From the January 2018 Issue

Confronting The Ice Queen

Confronting The Ice Queen

Years ago, when a good friend and airline captain heard I had earned my IFR rating, he congratulated me: “You’ll be a much safer pilot.” And then he startled me by adding, “Just don’t ever use it here in the West.” He went on to explain that since IFR often means thunderstorms or icing, “You have no business in either of them.” To a large degree, he was absolutely right.


Current Issue

Transitioning To Different Aircraft

Most pilots look forward to the challenge involved in qualifying to fly a new make or model aircraft. They anticipate the ritual involved in the “checkout” and are understandably proud when they receive a signoff from a flight instructor. That ritual may involve one flight and three touch-and-goes, or multiple flights and several instrument approaches, among other operations. Regardless, managing the risks of introducing yourself to a new aircraft is at the core of this…

A Renter’s Lament

Pilots wanting to fly but who don’t have the resources to own and operate their own airplane usually find themselves renting from an FBO or training organization, joining a flying club or entering into some kind of shared ownership arrangement. Renting or sharing airplanes often can be a good choice for someone with varying needs, but experiences can vary and your operational priorities, to put it gently, may not be shared by the organization supplying the aircraft.

One Pilot’s Progression

Like most pilots, my primary training started at the local FBO. After a few months of the usual plateaus and valleys, I was progressing well and nearing the private checkride. But within a matter of a few weeks, all the instructors left for greener pastures and there was no one available to finish me off. In the meantime, the Cessna 150 and Cherokee 140 I had been flying were sold; there was nothing to fly…

How Will They Know?

Many years ago, I happened to overhear one pilot ask another, “How did they find out?” The question revolved around a situation resulting from an error in judgment concerning operation of an unairworthy (out-of-annual-inspection) aircraft. While there was no accident, a somewhat unusual event occurred that was traced to a mouse nest in the carburetor heater duct, which caused a rough-running engine. After a precautionary landing, mechanics discovered the problem and thought it was hilarious.

BasicMed Update

According to AOPA, approximately 25,000 pilots have taken advantage of BasicMed since its official rollout on May 1, 2017. Because the FAA does not track this, we don’t know whether one of BasicMed’s hoped-for outcomes is a reality: Did the new process encourage dormant pilots to start flying again? Thus, we don’t know the percentage of pilots who did not have a current medical after a multiyear hiatus from flying and decided to get back into flying with BasicMed, as opposed to pilots with medicals who renewed expiring medicals with BasicMed.

A Bad Time For Circling

When we’re en route and encounter airframe icing, we have some options, even if they’re not all good ones. In addition to using all the de- and anti-icing equipment available, they can include changing altitude, turning around, or diverting. But those options only work when good weather for a climb or descent near the airport is a given. When you have to climb or descend through likely icing conditions, things get more interesting, and options change.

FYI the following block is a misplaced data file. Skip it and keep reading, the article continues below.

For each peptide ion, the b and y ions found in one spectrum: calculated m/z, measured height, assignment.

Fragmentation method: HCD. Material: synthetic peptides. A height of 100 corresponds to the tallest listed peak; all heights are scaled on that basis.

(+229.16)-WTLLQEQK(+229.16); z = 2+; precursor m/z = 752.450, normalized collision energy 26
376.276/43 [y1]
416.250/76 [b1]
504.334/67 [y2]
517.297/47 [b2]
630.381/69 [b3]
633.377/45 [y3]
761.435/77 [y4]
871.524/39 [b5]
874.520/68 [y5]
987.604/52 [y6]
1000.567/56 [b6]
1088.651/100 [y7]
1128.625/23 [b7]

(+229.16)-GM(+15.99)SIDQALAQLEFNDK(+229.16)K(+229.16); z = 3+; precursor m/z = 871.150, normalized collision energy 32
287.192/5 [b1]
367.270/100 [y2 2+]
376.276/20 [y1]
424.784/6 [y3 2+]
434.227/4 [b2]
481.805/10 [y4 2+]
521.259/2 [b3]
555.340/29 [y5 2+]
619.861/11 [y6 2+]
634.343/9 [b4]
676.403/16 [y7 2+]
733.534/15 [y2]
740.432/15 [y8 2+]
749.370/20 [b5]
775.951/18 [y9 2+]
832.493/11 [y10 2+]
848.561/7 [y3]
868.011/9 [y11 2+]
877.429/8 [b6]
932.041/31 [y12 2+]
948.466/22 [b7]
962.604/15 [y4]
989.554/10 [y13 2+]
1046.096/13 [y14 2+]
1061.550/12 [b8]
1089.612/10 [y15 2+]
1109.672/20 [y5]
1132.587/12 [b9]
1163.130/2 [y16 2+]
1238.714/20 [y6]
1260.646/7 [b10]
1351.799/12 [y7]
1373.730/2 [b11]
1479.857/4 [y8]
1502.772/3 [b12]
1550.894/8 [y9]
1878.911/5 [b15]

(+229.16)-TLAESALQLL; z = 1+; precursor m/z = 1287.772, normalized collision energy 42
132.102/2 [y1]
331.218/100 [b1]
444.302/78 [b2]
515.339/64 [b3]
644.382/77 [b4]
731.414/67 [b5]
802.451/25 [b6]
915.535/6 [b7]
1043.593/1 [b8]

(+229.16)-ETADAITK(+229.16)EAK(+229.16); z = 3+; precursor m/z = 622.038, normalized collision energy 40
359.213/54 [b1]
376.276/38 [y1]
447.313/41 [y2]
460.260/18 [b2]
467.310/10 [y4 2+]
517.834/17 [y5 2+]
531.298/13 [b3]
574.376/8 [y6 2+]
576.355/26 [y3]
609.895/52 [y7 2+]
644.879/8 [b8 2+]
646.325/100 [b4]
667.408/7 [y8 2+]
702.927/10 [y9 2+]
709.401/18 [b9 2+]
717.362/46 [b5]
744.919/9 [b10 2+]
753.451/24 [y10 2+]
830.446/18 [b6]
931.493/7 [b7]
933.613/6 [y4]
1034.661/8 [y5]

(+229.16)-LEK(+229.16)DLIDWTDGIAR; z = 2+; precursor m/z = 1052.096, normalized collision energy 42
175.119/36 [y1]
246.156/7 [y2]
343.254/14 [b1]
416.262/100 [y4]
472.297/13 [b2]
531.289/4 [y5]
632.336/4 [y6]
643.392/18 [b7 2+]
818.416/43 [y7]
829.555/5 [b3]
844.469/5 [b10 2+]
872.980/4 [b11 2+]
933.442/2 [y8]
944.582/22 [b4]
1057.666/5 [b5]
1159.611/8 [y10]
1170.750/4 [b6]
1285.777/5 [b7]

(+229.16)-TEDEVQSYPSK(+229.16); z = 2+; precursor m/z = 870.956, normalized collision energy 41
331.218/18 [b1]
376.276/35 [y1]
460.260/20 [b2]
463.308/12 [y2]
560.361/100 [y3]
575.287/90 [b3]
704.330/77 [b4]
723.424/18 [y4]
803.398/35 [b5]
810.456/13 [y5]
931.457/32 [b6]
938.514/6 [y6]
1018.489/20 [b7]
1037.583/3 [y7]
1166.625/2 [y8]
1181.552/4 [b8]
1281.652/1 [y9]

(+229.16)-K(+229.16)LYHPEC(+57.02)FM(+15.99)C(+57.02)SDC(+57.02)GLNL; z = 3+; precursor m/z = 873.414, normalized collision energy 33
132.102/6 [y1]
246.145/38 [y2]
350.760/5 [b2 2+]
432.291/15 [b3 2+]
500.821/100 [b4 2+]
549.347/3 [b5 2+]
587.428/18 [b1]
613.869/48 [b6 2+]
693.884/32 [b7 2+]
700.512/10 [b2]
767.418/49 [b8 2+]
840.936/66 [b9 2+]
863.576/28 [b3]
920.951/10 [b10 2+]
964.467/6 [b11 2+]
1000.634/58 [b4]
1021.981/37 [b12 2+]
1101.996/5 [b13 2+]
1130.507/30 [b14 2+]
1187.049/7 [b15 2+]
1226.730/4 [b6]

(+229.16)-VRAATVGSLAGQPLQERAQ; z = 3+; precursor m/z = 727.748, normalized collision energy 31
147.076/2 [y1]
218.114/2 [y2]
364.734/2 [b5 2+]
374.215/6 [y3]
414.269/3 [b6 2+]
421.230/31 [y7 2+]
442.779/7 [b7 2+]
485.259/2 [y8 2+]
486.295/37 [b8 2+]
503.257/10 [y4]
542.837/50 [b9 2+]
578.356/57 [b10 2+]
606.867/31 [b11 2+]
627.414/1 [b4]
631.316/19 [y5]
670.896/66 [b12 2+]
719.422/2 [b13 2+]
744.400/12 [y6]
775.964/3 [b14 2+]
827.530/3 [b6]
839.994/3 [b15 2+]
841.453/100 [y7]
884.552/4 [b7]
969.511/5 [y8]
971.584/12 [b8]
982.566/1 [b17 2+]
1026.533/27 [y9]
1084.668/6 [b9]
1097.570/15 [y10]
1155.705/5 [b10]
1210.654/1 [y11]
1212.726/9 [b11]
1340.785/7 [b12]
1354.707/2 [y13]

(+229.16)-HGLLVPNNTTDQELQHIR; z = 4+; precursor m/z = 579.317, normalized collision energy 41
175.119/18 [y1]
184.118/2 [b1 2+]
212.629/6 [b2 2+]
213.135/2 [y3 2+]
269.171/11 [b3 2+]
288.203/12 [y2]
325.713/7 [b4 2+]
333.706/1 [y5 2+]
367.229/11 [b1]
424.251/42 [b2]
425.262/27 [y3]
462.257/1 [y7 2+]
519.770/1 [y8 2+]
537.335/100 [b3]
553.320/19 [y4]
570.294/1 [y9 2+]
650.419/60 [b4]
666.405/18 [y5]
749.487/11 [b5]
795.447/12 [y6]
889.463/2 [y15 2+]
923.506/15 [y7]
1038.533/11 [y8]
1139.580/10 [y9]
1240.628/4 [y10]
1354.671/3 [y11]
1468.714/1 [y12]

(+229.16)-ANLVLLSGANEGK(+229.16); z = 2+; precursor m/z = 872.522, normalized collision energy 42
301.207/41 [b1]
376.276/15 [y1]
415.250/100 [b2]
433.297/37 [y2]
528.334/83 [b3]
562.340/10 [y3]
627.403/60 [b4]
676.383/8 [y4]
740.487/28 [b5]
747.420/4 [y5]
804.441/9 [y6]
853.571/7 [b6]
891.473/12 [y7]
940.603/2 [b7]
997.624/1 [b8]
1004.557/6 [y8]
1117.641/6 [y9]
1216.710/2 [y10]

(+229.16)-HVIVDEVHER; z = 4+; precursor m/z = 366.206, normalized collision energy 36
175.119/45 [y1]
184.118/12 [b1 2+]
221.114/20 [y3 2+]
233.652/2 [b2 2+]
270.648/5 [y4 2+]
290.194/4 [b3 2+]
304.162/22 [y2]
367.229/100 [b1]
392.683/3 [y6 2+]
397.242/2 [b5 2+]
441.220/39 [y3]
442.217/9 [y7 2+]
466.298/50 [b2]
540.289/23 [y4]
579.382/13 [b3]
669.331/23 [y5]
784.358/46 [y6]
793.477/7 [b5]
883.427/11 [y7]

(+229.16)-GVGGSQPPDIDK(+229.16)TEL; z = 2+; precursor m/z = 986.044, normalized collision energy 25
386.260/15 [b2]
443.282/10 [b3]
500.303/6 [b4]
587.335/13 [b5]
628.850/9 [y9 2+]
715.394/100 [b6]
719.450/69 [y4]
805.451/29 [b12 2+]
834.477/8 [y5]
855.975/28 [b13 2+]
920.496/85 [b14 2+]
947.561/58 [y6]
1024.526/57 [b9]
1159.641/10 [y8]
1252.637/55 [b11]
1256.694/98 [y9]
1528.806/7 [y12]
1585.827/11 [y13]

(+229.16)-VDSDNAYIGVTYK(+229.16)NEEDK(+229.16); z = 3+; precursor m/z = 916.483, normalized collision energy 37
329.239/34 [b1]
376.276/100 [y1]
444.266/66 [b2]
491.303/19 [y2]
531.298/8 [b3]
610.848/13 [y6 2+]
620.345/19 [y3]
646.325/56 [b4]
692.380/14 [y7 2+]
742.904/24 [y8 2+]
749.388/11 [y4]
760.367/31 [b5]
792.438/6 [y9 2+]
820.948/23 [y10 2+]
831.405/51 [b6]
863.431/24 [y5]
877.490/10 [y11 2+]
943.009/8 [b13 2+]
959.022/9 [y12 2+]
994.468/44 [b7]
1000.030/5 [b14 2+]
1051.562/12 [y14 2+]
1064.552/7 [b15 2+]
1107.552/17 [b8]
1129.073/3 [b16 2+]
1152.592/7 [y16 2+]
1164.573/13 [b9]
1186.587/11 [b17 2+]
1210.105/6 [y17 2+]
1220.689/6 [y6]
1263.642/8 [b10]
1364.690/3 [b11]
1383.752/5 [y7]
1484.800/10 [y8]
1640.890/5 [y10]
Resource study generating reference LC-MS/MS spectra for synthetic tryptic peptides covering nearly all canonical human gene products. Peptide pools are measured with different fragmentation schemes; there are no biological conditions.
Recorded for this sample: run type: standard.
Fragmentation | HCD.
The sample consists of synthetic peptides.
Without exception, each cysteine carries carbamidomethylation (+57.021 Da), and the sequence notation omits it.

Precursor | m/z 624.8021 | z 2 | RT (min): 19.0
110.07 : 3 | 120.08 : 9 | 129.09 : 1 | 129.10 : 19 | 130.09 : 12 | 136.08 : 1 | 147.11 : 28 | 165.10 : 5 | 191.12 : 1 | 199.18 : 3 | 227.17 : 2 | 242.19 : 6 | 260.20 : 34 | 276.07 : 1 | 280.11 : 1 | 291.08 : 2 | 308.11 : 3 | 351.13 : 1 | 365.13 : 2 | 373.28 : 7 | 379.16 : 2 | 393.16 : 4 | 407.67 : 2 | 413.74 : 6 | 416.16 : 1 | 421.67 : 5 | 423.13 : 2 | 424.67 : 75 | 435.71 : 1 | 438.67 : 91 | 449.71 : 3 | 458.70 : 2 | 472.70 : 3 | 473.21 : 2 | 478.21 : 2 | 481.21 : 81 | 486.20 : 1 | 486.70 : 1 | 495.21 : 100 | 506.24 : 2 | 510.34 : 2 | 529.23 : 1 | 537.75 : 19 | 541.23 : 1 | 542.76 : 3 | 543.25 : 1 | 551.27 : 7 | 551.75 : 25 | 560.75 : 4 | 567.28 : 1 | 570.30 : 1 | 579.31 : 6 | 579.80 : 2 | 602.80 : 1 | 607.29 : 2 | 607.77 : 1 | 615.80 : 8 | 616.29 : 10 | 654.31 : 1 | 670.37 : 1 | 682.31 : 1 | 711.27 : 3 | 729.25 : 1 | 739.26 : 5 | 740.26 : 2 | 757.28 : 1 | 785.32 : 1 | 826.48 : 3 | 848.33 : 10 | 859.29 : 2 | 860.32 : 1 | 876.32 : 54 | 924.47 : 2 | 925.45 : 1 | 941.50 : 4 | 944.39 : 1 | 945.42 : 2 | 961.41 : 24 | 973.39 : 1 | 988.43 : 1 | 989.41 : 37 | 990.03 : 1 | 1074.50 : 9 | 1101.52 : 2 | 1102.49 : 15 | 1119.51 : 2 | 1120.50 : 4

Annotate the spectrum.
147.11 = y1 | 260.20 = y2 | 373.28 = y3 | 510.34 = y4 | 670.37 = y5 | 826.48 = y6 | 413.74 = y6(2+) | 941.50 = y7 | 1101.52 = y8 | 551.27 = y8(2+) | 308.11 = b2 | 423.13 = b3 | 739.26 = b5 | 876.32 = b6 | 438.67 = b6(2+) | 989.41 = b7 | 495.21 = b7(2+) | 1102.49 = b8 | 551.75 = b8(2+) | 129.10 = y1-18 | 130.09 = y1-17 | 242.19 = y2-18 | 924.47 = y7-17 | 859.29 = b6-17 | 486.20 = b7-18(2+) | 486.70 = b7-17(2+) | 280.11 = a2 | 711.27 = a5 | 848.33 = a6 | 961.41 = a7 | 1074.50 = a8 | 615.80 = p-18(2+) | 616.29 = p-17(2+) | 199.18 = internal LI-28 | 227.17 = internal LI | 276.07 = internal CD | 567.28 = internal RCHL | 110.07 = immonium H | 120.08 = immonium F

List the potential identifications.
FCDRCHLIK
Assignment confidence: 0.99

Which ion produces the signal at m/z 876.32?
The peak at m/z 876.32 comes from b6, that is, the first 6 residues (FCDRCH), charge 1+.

Three Green, Please

The mission was to transport myself and my wife from the Northeast U.S. to Florida for the holidays. My chosen platform was a well-worn Piper Arrow II rented from a local flying club. This particular airplane wasn’t my first choice, but it beat walking or taking the airlines. After a long week of work and travel planning, we launched late in the afternoon on a Friday and I put the heading indicator on “S.”

NTSB Reports

October 1, 2017, Klamath Falls, Ore. Cirrus Design SR22 At about 1043 Pacific time, the airplane was destroyed when it impacted terrain while maneuvering in a remote mountainous area. The private pilot and the passenger received fatal injuries. Instrument conditions were reported in the area at the time of the accident.

ELT Issues

Beech Model 200 Super King Air Waterlogged ELT ATC advised crew the ELT may be inadvertently transmitting. Inspection revealed the ELT was filled with water, possibly due to a heavy rainstorm the previous day. The ELT was replaced and the aircraft returned to service.

Holiday Gifts

Despite all the gloom and doom about piston-powered general aviation’s future you’ve probably heard lately around the FBO’s coffee pot, the industry actually isn’t doing too badly. Three data points that became available late in 2017 bear this out.

Where’s It Say That?

I read Jeb Burnside’s article about ILS and LPV approaches, (“Say Approach Request,” December 2017) and therein was a comment that had me doing internet searches: “I’m sure all of us are completing that paperwork every 30 days, right along with logging when we update the GPS navigator’s database.”

Download The Full January 2018 Issue PDF

Despite all the gloom and doom about piston-powered general aviation’s future you’ve probably heard lately around the FBO’s coffee pot, the industry actually isn’t doing too badly. Three data points that became available late in 2017 bear this out.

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